Surrounded by cats and dogs and a variety of other animals, Karen Knopper sits in the back room office of her successful business, Pet Suite Retreat, and recollects when she established the animal boarding facility and day care in 2000. She takes after her father, she said, and shares his loyalty to the city of Detroit.
Although Knopper lived on the east coast for a time, her mother’s death prompted her to leave her successful career in law and move back to her hometown to take up the family business. Her father, Daniel Knopper, owned and managed Danny’s Markets — a Detroit grocery store staple. Together, Karen and her father ran the business for many years. When they finally decided to sell the grocery chain, Karen saw the opportunity to open her own company and employ many of the loyal, talented members of the grocery store team.
Now a highly successful animal getaway, Pet Suite Retreat has two locations: Inkster and Troy, Mich.. And although her father is no longer living, his entrepreneurial and philanthropic spirit lives on through his daughter.
Inspired by her father’s connection to both the city of Detroit and the Wayne State University School of Medicine, Knopper is honoring her parents’ legacy through the Knopper Family Endowed Chair and the Knopper Family Endowed Research Fund in the School of Medicine. The gifts, totaling $1.875 million, will support leading-edge research endeavors in the Department of Ophthalmology, Visual and Anatomical Sciences.
“I’m doing what my father would have done,” Knopper said. “There’s just such a need for philanthropy in Detroit.”
Close family friends with Harry Maisel, M.B., Ch.B., former chair of the Department of Anatomy and Cell Biology, Knopper understands the importance of research, especially within the medical field. She feels strongly that the work of Dr. Maisel, carried on by Linda Hazlett, Ph.D., (who chaired that department from 1995 to 2018), will have great implications for the future health and wellness of local and global communities.
“The research that’s happening in the basic sciences has the potential to have global ramifications,” Knopper said. “And it’s important to support the areas where there’s a need.”
The funds, which will exist in perpetuity, will initially support the pioneering vision research spearheaded by Dr. Hazlett, vice dean of Research and Graduate Programs, the Robert S. Jampel, M.D., Ph.D., Endowed Chair in Ophthalmology and distinguished professor. Through her groundbreaking investigations, Dr. Hazlett has secured future funding for one of the university’s longest-running grants. The P30 Core Vision Center grant from the National Eye Institute of the National Institutes of Health was originally secured by Dr. Maisel in the 1980s. Now, with the exciting opportunity brought about by the merger of the Department of Anatomy and Cell Biology with the Department of Ophthalmology, these leading-edge basic science research investigations by multiple investigators will have clinical application through increased translational studies.
Knopper’s gift propels the mission shared by Dr. Hazlett, vice chair, and Mark Juzych, M.D., MHSA, chair of the Department of Ophthalmology, Visual and Anatomical Sciences. The endowment funds will enrich the robust blending of these two powerhouse departments and help ensure a stronger research partnership between the basic and clinical sciences.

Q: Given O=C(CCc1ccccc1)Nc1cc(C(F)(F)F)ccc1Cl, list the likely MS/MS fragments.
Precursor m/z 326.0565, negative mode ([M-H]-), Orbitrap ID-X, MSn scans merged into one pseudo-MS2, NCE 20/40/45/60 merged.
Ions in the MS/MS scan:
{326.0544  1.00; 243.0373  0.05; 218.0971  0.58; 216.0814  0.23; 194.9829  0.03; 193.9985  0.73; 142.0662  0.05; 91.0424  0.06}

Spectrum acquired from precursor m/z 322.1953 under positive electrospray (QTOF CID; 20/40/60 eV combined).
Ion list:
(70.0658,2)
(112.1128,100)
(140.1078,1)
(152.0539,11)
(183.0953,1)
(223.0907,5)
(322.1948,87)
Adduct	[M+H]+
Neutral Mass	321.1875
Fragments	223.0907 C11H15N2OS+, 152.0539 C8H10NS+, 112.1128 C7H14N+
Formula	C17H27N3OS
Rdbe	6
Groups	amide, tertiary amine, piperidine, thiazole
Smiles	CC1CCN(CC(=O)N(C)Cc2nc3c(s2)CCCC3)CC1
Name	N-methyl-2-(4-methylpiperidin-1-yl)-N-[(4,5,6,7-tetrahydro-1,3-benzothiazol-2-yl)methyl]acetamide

“The Knopper Family Endowed Chair and the Knopper Family Endowed Research Fund will have an important impact on the future of the new Department of Ophthalmology, Visual and Anatomical Sciences because it will allow us to put in place succession plans to recruit and retain a specialist in translational research with expertise in infectious diseases. This chair will be the cornerstone of our translational research priorities,” Dr. Hazlet said. “As a newly-merged department, we will take a basic science approach to translational sciences and ensure continuity throughout the work that we do in Anatomy and Cell Biology as well as our clinical research in Ophthalmology. This endowment will enhance our clinical trials and research in basic sciences with the expectation that it will lead to treatment for debilitating ocular diseases.”
Knopper’s tremendous gift comes with an understanding that the research may change, medicine will change, but the intention of the research – to better serve health and human wellness – will always remain.
“I am excited to see where the research will go,” Knopper said. “I know these endowments will continue to fund this research far into the future, and it’s important.”
Knopper acknowledges the significance of her gift, but remains steadfast in her humble approach to philanthropy.
“I know this is a special gift,” she said, “but the fact that I’m doing it is not a big deal. Someone has to do it. There are so many needs, and if you have the money you should put it where it’s needed most.”
“Karen is such a wonderful person,” Dr. Hazlett said. “I am so appreciative of her gift, and on top of that, she has a marvelous sense of humor, which is very special.”
Knopper hopes that others will understand the vital importance of philanthropy and establish similar funds. In order to accomplish her vision for the endowment, she created a blended gift, which will establish the research fund now with cash and create the endowed chair through her estate. Such a gift is a creative way to provide the maximum financial impact.
To learn more about giving to the School of Medicine, contact Lori Robitaille at 313-993-4070 or firstname.lastname@example.org.